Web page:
A recent study from State Farm found that most Americans do not have the things they should have in their vehicles should they become stranded or face other emergency situations. That is particularly alarming in the winter months when snow and ice pose greater potential hazards for motorists.
State Farm says most drivers have ‘junk in the trunk’
State Farm’s survey found that, while nearly all motorists have at least one of the items recommended for a roadside emergency inside their vehicles, fewer than one in ten have all of the items. A full 60 percent had “junk in the trunk,” according to the report — miscellaneous trash or other items that have little value in times of emergency.
“Even on a relatively short trip, you can find yourself stranded for several hours. It’s important to be prepared,” said State Farm safety expert, Robert Medved. “These new findings highlight the importance of having the right emergency equipment so people can safely get back on the road faster.”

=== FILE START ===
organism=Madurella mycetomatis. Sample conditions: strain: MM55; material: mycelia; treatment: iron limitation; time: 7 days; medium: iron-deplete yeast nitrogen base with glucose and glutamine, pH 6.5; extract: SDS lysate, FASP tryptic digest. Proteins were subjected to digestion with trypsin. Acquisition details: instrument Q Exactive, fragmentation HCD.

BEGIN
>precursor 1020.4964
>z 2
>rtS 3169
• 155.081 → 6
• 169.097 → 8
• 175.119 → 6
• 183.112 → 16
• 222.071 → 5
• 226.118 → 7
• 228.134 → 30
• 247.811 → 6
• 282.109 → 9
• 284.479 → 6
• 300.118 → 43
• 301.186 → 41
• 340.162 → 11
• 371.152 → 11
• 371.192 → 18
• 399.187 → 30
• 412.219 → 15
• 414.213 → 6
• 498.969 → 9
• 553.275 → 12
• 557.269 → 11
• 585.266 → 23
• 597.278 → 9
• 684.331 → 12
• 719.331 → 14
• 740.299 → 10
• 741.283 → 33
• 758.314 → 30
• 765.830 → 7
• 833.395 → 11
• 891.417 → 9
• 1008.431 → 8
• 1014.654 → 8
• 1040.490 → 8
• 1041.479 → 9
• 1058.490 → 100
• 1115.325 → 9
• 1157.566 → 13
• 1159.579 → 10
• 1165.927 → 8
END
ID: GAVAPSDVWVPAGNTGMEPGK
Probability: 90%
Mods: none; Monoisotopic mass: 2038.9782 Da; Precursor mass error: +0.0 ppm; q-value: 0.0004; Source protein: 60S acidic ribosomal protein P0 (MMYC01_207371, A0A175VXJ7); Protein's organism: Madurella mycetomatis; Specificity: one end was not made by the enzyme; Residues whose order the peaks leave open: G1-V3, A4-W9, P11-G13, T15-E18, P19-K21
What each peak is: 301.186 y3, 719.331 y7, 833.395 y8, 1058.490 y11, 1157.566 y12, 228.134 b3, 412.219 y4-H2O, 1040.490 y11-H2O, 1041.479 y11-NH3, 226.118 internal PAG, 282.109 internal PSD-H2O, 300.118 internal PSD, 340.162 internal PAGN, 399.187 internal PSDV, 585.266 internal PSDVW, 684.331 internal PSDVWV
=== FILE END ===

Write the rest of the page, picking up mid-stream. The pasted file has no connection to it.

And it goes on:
What you need in a pinch
The recommended items to have on hand for an emergency are jumper cables, a spare tire, a hazard triangles or road flares, a flashlight, a first aid kit, emergency water and a blanket.
The State Farm report also suggests that motorists check their emergency supplies at least twice a year, and to stock up if they are found lacking. Only 20 percent routinely do so, according to the survey report.
What to do if stranded
The report also suggested a sequence of events, should a motorist become stranded.
- Pull of the road. Turn on hazard lights and set road flares or reflective hazard triangles.
- Call 911. Describe your location in as much detail as possible.
- Stay in your vehicle so that you can be found.
- Turn on your engine and run the heater only 10 minutes out of each hour to conserve power. You don’t know how long you will be there.
- While your engine is on, turn on the interior light to be better seen.
- Clear your tailpipe if it is blocked by snow or mud or debris. Then crack a down-wind window slightly for ventilation.
The State Farm study was performed by KRC Research. Nearly 900 licensed U.S. drivers, representing various age and ethnic demographics, were surveyed over the telephone to collect the data.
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